Last night, Microsoft’s servers Binged crashed and many tweeple thought that it’s a nice opportunity to make fun of the latest Google competitor.


Visitors to were getting a browser error message rather than a search bar. Service was down for at least 45 minutes before being restored around 7:10 p.m. PST.

The outage comes after a big week in which Microsoft announced new search abilities for Bing as well as improved mapping.

Why I think this Bing Crash is a marketing ploy?

Yes, you read it right. I believe this is nothing but a marketing ploy of Microsoft – a beg and seek attention PR work which has started last week after they announced the new search abilities of Bing. First of these sick gimmicks came day before when they released a series of videos claiming that “15 Google Users Tried Bing for a Week and 10 of them Switched”. The so called research was conducted by a qualitative research firm who were hired by Microsoft themselves and concluded that BING beats Google hands down! Hilarious!

Conducting the survey to know their personal strengths and limitations is surely good, but releasing the so-called secret survey to the public is nothing but cheap gimmick from some over-zealous PR guys at Microsoft!

Now coming to the server crash, I have a gut feeling that this was deliberate too. Just to show the world that Bing is growing in popularity and the sudden surge in traffic crashed the over-loaded servers. We haven’t heard much from Microsoft as yet about the cause, but why would any responsible corporate take so much time to provide a clarification?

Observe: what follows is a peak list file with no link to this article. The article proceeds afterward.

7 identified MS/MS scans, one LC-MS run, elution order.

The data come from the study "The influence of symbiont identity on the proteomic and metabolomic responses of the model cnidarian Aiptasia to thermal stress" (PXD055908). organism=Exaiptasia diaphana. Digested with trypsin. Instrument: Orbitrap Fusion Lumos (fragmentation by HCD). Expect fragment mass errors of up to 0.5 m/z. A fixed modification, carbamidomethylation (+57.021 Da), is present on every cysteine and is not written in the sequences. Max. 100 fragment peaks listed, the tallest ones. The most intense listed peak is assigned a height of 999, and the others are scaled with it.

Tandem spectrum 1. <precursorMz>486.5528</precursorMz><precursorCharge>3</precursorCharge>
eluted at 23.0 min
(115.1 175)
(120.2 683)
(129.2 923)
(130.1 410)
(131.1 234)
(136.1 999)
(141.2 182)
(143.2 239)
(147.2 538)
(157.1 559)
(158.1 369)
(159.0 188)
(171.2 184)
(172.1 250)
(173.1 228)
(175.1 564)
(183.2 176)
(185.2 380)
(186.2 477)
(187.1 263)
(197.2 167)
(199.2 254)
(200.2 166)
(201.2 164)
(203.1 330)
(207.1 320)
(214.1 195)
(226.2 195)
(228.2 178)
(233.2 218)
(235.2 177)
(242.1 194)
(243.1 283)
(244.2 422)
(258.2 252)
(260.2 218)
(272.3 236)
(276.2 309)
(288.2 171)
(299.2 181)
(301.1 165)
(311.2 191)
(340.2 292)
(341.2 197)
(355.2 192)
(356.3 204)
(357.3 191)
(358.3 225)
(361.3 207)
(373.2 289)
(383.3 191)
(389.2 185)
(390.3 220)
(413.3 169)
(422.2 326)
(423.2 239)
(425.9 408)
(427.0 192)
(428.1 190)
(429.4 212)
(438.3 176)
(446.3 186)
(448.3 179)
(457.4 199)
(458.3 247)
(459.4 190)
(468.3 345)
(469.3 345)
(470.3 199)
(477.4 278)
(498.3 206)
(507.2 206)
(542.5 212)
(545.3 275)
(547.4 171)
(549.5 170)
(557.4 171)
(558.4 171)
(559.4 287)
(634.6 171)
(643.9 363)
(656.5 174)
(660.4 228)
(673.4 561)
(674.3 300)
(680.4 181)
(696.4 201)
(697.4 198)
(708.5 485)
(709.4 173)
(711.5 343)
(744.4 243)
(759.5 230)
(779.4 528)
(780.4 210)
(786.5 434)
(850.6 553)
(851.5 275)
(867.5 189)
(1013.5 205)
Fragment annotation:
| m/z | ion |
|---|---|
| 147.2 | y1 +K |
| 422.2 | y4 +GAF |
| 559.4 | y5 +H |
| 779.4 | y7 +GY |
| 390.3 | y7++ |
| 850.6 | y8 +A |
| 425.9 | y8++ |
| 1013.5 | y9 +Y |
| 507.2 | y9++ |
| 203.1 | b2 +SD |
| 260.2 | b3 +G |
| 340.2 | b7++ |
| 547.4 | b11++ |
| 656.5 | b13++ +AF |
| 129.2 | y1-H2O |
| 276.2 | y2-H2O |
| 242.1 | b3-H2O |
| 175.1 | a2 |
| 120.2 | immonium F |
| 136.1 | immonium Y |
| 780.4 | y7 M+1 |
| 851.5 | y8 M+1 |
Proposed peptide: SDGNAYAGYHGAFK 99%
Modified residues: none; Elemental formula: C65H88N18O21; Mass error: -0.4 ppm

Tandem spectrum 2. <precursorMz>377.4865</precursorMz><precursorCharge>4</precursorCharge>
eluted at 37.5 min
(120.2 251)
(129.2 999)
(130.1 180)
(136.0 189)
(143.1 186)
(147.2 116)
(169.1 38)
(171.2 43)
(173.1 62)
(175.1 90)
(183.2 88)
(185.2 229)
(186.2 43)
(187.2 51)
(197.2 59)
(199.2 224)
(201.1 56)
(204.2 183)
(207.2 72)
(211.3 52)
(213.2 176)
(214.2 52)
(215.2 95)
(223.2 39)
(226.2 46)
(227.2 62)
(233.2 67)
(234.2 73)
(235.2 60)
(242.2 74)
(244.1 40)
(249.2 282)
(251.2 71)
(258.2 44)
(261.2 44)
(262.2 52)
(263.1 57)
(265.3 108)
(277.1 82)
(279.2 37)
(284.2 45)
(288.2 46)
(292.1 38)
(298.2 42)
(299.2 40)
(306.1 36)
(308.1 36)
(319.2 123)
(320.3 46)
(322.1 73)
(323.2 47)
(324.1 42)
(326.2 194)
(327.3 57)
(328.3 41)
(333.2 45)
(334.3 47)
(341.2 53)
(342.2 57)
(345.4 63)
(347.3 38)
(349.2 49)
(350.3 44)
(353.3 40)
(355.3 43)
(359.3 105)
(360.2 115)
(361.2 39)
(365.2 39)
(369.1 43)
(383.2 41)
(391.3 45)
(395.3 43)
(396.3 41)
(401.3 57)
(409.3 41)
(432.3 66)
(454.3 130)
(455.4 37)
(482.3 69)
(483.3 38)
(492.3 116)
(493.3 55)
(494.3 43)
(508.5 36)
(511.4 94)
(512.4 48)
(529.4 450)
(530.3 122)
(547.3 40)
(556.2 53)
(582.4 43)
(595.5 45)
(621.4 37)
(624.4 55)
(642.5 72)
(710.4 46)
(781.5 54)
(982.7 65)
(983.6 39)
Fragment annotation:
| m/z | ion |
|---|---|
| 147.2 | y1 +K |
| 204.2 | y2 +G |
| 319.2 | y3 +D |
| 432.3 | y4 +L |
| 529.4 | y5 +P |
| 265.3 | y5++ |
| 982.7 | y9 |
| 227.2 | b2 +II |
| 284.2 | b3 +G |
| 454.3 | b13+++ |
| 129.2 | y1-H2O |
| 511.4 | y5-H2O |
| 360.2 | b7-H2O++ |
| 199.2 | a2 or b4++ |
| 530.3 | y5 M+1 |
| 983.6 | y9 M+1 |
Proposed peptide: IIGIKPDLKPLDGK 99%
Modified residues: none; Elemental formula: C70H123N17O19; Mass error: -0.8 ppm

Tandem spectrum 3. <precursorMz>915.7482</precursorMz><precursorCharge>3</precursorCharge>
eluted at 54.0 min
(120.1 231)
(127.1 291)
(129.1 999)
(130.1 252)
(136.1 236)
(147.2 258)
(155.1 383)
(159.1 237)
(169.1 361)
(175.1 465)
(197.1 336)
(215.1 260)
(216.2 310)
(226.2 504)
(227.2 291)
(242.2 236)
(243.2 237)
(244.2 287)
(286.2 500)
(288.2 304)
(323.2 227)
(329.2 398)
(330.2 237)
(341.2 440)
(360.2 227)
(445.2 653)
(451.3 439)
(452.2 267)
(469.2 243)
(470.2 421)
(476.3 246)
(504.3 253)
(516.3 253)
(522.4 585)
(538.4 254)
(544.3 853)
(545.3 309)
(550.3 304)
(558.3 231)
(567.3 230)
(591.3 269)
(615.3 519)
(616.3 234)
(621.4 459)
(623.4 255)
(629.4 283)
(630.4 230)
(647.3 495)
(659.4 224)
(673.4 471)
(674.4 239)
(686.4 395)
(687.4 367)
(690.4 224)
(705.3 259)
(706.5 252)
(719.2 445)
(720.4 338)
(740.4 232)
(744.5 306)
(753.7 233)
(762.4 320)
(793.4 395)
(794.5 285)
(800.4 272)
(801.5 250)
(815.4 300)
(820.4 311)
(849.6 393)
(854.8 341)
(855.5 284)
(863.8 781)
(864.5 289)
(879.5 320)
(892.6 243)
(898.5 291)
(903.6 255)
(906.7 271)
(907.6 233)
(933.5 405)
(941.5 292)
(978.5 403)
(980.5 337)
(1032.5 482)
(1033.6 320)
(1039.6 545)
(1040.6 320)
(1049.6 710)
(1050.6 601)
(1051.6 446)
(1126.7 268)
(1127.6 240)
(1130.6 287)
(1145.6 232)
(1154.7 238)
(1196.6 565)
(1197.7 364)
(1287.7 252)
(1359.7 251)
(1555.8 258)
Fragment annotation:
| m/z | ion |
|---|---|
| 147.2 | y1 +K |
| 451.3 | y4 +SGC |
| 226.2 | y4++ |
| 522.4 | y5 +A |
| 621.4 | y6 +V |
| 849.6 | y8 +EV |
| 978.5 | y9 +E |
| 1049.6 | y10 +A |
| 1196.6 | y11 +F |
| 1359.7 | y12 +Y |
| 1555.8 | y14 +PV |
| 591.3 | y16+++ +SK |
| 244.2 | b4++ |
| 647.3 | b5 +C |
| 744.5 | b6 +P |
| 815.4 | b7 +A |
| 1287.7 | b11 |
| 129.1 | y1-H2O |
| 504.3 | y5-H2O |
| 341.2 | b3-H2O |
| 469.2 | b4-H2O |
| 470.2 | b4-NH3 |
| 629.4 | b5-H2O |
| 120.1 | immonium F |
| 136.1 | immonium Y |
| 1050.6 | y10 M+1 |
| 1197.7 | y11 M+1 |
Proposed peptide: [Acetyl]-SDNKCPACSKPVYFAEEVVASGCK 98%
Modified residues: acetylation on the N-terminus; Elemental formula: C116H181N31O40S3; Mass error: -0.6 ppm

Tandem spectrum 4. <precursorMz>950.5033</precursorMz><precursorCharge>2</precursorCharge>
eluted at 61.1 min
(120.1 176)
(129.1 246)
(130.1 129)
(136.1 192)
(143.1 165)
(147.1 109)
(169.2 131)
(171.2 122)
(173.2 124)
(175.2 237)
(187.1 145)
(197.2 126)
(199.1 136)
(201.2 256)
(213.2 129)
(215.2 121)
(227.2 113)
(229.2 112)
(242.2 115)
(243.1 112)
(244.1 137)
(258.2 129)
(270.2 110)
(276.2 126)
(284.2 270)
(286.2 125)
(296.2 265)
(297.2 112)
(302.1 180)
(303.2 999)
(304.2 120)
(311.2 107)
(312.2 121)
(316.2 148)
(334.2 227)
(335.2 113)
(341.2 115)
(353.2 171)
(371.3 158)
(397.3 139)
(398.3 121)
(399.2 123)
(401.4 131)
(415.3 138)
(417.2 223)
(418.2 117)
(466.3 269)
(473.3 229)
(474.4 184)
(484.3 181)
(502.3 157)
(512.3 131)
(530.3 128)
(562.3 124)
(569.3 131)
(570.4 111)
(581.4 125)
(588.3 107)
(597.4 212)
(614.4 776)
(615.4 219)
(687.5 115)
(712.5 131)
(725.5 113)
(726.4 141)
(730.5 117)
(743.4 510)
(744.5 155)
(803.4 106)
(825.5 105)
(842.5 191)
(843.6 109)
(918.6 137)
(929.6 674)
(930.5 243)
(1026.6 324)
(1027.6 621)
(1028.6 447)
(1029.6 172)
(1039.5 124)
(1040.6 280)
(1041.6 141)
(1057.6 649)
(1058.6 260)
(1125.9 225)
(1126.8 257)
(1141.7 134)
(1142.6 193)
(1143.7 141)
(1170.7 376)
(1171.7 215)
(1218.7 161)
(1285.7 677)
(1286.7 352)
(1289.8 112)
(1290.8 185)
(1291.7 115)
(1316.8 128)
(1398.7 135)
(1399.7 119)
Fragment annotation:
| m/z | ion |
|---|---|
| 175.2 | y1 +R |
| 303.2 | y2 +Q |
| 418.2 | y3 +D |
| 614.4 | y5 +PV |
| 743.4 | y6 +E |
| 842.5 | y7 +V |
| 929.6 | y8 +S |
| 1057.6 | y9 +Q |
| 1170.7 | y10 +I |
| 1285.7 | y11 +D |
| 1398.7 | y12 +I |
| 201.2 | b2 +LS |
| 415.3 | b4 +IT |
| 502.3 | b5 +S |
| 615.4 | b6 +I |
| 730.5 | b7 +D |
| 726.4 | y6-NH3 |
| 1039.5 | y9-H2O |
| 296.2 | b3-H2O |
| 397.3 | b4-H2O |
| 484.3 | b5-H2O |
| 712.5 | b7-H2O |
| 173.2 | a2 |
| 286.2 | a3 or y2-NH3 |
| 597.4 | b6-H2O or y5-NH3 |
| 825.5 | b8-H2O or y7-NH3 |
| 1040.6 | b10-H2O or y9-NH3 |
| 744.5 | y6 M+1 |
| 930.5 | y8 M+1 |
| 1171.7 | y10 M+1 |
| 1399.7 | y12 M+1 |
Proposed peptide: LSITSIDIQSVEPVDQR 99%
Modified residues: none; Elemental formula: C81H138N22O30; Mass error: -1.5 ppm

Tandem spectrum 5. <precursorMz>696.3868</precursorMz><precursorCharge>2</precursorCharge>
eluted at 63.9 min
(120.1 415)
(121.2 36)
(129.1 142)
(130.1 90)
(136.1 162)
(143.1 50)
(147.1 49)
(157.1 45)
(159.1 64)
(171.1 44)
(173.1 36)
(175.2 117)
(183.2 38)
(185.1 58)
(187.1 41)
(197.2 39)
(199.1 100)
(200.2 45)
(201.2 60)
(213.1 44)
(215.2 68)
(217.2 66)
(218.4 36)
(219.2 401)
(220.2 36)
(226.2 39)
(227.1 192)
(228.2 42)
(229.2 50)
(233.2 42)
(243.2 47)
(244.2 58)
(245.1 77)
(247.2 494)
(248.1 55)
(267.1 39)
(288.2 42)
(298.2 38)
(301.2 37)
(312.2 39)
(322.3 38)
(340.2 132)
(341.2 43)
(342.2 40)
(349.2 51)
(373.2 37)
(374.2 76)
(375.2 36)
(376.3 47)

If we assume that this is a dirty marketing ploy, it has surely backfired on Microsoft with people pointing to 100% uptime of Google (Search I mean) and terming Bing crash as embarrassing!

@Scobleizer: Wow, @bing has been down for at least seven minutes. Has that EVER happened to @google? How embarrassing.

Update: After more than 4 hours, Bing has released a statement for the cause of the crash – “The cause of the outage was a configuration change during some internal testing that had unfortunate and unintended consequences.”
1) Why did it take so much time to let users know the cause of the issue? They acknowledged the issue on twitter within minutes, solved the issue in an hour and wanted 4 hours to tell the reason?
2) An internal testing can affect the public page? Weird way of working.

What do you think? Feel free to share your views!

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Raju is the founder-editor of Technology Personalized. A proud geek and an Internet freak, who is also a social networking enthusiast. You can follow him on Facebook and on Twitter. Mail Raju PP. Follow rajupp